• The eefgen generation settings model : it allows the user to define settings for the generation. Thus, the target directory, the legal notice, and many other option can be set up in this model.

Warning : The EEF intializer create the two first models in only one file !

EEF models.png

Views model


EEF - View modeling.png

The views modeling is made with a model conforming to the EEF views metamodel. The root element of this model is a ViewsRepository. A ViewsRepository has a name and an optional documentation attribute. A RepositoryKind property can be set but isn't used in the generation. (This will be done in the next release).

A ViewsRepository contains Views and/or Categories. A Category doesn't step in the generation, it's just an element used to organize the Views. A Category only has a name and a documentation attribute.

It's possible to create Views in a ViewsRepository contained in a Category. A View represents a list of editors. In EEF we call this an ElementEditor. An ElementEditor will be generated in the final editing component. A View shouldn't necessarily be defined for a particular element of the mapped meta-model and you don't have to create ElementEditors for all the structural features of a given type. We'll see in next section that views can be referenced in several contexts. A View has a name and a documentation attribute. It can be defined as Explicit or not. A View is explicit when it is directly used by a component, not when it is referenced or compounded (see advanced topics).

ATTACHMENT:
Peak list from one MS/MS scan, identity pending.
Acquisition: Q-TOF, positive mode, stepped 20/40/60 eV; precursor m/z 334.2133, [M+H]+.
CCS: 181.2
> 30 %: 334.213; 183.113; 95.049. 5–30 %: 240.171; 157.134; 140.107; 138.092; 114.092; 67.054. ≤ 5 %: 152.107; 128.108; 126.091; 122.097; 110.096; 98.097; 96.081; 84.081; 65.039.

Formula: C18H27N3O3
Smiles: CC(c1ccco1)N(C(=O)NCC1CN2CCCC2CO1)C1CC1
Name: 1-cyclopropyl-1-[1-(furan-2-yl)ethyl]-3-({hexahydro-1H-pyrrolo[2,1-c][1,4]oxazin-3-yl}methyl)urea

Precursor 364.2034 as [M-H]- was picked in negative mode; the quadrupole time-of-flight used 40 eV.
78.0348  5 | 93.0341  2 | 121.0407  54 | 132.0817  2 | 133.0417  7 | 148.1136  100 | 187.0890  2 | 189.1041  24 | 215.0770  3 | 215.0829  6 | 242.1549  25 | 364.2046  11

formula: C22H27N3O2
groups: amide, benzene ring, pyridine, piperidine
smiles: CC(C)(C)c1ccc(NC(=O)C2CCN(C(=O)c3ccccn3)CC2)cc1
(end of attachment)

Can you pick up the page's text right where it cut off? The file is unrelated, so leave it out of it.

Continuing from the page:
The atomic part of a view is an ElementEditor. It's one or more widgets allowing to set the value of a EMF object property. Mostly, an ElementEditor is a label (for the name of the property) with a widget to enter the value. If the property has documentation a question mark displaying this documentation.